Land Titles occasionally receives documents that are fraudulent, including forged signatures or wrongfully obtained corporate seals. Although Land Titles attempts to stop such documents from being registered through the document examination process, such documents from time to time are registered. The Assurance Fee is created by the Land Titles Act for payment of claims by people who have been deprived of their interests in land through mistakes by the Registrar or through fraudulent activities.
Claims to recover damages may be made in 2 situations:
- Where a person has suffered loss through an omission, mistake or misfeasance of the Registrar, or
- Where a person has been deprived of their interest in land
- through bringing their land under the Act, or
- by the registration of some other person as owner of their interest in the land, or
- by an error, omission or wrong description in a certificate of title,
and who are prevented by the Act from suing to recover that interest.
Claims must be made within 6 years of the date that the loss occurred.
Examples of claims
Mistake by the Registrar
You loan money to a person to be secured by a mortgage on that person’s condominium. Land Titles inadvertently registers the mortgage only against the parking stall, not the condominium proper. The owner then obtains a mortgage loan from a bank and the bank, which is unaware of your interest, registers its mortgage against both the parking stall and the condominium proper. The owner then sells the property and the bank is paid out from the sale proceeds. You have lost what should have been a registered mortgage against the condominium title and you are unable to sue to recover it due to the operation of the Act.
Land Titles fraud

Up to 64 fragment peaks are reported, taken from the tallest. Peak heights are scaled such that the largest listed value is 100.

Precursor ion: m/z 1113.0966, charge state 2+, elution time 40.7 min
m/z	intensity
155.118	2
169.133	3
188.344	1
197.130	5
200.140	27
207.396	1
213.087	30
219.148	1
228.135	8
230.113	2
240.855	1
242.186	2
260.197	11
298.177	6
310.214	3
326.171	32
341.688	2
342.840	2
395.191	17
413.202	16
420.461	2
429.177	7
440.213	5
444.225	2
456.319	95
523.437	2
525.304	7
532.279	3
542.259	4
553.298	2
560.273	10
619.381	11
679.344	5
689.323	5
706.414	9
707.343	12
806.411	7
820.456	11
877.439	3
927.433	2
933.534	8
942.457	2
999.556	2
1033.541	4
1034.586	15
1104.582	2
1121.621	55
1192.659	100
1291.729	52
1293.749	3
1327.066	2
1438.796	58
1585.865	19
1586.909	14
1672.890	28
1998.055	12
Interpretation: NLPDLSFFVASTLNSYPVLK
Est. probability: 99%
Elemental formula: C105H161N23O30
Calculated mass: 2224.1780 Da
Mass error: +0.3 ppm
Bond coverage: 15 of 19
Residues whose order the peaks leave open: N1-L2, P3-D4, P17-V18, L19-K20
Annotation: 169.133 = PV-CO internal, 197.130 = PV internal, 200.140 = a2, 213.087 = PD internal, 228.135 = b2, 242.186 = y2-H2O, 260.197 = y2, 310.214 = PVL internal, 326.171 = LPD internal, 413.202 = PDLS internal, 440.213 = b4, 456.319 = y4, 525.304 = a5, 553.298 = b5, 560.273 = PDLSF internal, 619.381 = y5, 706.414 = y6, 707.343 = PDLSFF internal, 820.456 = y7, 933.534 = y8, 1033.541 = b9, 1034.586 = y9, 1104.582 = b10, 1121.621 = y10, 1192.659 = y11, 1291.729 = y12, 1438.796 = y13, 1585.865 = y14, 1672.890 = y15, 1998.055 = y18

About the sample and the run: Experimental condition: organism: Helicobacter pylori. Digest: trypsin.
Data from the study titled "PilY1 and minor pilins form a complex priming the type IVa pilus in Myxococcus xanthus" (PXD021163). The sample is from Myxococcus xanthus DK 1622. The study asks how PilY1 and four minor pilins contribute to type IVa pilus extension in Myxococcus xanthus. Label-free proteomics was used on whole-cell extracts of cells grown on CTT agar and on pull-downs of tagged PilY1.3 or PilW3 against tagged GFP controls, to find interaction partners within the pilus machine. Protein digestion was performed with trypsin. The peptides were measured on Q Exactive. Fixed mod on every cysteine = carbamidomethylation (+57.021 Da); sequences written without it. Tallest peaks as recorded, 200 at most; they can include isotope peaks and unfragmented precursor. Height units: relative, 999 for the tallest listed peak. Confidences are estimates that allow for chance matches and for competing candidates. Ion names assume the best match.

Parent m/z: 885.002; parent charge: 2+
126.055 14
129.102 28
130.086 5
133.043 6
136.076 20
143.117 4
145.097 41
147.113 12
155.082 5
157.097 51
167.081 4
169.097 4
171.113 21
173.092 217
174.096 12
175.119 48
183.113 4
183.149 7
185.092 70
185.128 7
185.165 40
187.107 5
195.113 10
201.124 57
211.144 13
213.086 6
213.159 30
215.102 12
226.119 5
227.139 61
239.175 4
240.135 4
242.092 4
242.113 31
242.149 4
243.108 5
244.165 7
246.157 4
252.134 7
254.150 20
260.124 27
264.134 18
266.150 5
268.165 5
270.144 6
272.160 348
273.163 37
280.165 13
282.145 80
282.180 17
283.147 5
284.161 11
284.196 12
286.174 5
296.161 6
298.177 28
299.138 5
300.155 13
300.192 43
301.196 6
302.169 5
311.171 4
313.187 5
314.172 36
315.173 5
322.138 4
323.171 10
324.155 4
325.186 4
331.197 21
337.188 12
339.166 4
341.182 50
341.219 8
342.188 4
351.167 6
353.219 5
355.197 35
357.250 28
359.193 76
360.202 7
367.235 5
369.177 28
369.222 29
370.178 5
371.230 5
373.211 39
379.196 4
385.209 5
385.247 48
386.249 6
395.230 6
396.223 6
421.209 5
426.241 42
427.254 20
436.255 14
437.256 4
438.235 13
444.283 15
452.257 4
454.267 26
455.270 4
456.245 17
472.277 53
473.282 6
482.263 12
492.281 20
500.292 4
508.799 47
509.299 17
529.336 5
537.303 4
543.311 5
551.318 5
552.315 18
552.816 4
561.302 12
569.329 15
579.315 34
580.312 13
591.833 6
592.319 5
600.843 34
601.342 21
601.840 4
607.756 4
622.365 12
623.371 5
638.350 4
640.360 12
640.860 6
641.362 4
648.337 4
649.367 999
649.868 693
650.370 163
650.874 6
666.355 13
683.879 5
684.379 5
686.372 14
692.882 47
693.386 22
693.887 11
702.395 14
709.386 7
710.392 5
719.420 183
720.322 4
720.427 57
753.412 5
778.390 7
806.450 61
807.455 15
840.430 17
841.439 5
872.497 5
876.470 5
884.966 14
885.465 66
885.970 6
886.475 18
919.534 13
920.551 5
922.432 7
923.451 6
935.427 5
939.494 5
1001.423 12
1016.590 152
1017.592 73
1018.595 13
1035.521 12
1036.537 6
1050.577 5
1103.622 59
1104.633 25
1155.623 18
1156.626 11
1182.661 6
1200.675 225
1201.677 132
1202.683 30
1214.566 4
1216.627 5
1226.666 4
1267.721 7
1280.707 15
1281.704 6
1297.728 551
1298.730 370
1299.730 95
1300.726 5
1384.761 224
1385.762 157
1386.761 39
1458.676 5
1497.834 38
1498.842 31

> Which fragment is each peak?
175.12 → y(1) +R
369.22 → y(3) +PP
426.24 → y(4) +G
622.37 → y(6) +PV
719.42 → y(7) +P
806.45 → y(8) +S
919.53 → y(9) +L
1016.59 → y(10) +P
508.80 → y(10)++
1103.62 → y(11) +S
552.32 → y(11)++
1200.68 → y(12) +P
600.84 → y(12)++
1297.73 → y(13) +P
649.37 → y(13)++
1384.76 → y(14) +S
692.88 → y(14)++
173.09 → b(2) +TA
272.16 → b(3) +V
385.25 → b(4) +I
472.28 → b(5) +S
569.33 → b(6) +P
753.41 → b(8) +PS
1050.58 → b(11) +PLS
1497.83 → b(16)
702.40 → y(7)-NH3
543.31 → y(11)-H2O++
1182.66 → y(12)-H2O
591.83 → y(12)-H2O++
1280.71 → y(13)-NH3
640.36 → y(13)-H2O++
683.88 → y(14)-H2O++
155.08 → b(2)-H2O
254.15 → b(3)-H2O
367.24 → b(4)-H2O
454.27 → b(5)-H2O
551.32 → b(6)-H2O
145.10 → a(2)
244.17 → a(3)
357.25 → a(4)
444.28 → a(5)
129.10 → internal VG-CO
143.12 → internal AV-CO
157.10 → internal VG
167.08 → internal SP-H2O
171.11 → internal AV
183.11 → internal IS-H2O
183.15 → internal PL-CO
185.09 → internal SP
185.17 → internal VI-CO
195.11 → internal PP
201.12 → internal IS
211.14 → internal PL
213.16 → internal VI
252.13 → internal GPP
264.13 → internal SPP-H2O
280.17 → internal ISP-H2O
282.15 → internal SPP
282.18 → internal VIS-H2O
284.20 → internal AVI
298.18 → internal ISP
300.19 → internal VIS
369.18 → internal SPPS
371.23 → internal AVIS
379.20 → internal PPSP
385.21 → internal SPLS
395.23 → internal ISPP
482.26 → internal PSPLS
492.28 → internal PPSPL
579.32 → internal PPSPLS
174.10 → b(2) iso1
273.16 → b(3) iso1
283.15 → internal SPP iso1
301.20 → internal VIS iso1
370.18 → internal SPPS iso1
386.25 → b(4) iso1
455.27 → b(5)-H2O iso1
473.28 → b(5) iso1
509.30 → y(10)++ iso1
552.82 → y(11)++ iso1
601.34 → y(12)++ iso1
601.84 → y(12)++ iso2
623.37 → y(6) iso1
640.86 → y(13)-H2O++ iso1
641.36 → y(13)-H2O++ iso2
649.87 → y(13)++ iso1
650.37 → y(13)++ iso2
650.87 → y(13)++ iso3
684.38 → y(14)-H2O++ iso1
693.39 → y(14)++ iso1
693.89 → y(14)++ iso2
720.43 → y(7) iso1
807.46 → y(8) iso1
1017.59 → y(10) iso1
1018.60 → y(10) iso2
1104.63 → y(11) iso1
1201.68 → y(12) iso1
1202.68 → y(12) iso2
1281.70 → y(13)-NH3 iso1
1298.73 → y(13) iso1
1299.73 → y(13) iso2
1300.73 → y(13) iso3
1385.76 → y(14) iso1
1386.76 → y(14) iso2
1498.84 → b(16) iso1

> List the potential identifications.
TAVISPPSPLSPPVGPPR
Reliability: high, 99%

You are the registered owner of a property. Jones forges your signature on a transfer of land and transfers the property to himself. Jones then sells the property to a third party. Jones disappears with the proceeds of the sale. Several months later you wonder why you didn’t receive your tax notice from the City and call about it only to learn that you are not the registered owner any longer. You have lost your registered interest as owner and are unable to sue to recover it due to the operation of the Act.
Generally Assurance Fee claims, particularly those that involve land titles fraud are complex and technical. It is strongly recommended that you get a lawyer. The Law Society of Alberta operates a Lawyer Referral Service which will provide the names of 3 lawyers who practice in the area and will provide an initial half hour consultation without charge. The toll free number is 1-800-661-1095.
How to apply
Step 1. Write a notice
Claimants must give 3 months notice of the claim to the Registrar and the Minister of Justice and Solicitor General. Write a letter setting out the details of the claim. Include copies of any relevant documents. This will serve as your notice.
Step 2. Mail your notice
Notices to the Registrar may be mailed to:
Executive Director of Land Titles and Surveys
John E Brownlee Building
10365 97 Street
Edmonton, Alberta T5J 3W7
Notices to the Minister of Justice and Solicitor General may be made to:
Minister of Justice and Solicitor General
424 Legislature Building
10800 97 Avenue
Edmonton, AB T5K 2B6
After you apply
The Registrar will:
- review the claim
- undertake an investigation of the circumstances
- advise if the claim can be accepted. The Registrar has authority to approve and finalize claims that do not exceed $1000.
If the Registrar is unable to approve the claim or the claim is for more than $1000, the Registrar will contact you regarding the next steps.
If you have to sue
If the claim is for damages for loss suffered as the result of mistakes by the Registrar you will have to sue the Registrar in the Court of Queen’s Bench of Alberta.
If the claim alleges that the damages for loss suffered were caused by the wrongful acts of other people, those people must be sued along with the Registrar.
Once a lawsuit is started, the matter will proceed in accordance with the Rules of Court. If the court finds that people other than the Registrar are liable for the damages the court will render judgment against those people. If those people are unable to satisfy a judgment, a final judgment be rendered against the Registrar and the amount ordered will be paid out of the Assurance Fee.
To connect with the Land Titles Registrar:
Mezzanine Floor, John E Brownlee Building
10365 97 Street
Edmonton, Alberta T5J 3W7
Attn: Executive Director of Land Titles and Surveys